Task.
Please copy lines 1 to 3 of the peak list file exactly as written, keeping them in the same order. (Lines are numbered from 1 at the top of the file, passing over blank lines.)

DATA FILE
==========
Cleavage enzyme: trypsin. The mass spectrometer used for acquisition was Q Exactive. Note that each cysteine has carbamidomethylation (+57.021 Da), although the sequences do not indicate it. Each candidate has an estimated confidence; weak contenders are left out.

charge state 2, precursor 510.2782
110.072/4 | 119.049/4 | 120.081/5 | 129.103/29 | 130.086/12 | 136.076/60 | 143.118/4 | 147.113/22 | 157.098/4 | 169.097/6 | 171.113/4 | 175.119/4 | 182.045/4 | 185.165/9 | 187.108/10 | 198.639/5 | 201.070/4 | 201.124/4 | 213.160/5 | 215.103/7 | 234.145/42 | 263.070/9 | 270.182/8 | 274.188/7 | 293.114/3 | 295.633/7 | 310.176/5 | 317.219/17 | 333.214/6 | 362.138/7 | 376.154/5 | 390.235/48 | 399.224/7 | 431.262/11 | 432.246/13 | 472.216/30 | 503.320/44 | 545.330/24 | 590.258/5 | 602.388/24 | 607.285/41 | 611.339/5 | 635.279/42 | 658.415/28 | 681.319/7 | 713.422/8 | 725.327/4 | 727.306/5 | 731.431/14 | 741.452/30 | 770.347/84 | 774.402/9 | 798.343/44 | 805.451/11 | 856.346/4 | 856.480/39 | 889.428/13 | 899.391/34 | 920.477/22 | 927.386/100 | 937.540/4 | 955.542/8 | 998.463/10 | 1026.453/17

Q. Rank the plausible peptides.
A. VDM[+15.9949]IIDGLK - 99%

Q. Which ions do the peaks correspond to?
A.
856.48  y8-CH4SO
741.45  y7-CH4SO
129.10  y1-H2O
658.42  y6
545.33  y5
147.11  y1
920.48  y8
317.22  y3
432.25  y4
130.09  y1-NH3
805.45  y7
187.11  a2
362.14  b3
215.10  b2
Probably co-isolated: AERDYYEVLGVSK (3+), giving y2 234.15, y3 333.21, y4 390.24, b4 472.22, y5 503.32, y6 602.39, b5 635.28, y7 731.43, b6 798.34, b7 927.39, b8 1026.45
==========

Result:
Cleavage enzyme: trypsin. The mass spectrometer used for acquisition was Q Exactive. Note that each cysteine has carbamidomethylation (+57.021 Da), although the sequences do not indicate it. Each candidate has an estimated confidence; weak contenders are left out.

charge state 2, precursor 510.2782
110.072/4 | 119.049/4 | 120.081/5 | 129.103/29 | 130.086/12 | 136.076/60 | 143.118/4 | 147.113/22 | 157.098/4 | 169.097/6 | 171.113/4 | 175.119/4 | 182.045/4 | 185.165/9 | 187.108/10 | 198.639/5 | 201.070/4 | 201.124/4 | 213.160/5 | 215.103/7 | 234.145/42 | 263.070/9 | 270.182/8 | 274.188/7 | 293.114/3 | 295.633/7 | 310.176/5 | 317.219/17 | 333.214/6 | 362.138/7 | 376.154/5 | 390.235/48 | 399.224/7 | 431.262/11 | 432.246/13 | 472.216/30 | 503.320/44 | 545.330/24 | 590.258/5 | 602.388/24 | 607.285/41 | 611.339/5 | 635.279/42 | 658.415/28 | 681.319/7 | 713.422/8 | 725.327/4 | 727.306/5 | 731.431/14 | 741.452/30 | 770.347/84 | 774.402/9 | 798.343/44 | 805.451/11 | 856.346/4 | 856.480/39 | 889.428/13 | 899.391/34 | 920.477/22 | 927.386/100 | 937.540/4 | 955.542/8 | 998.463/10 | 1026.453/17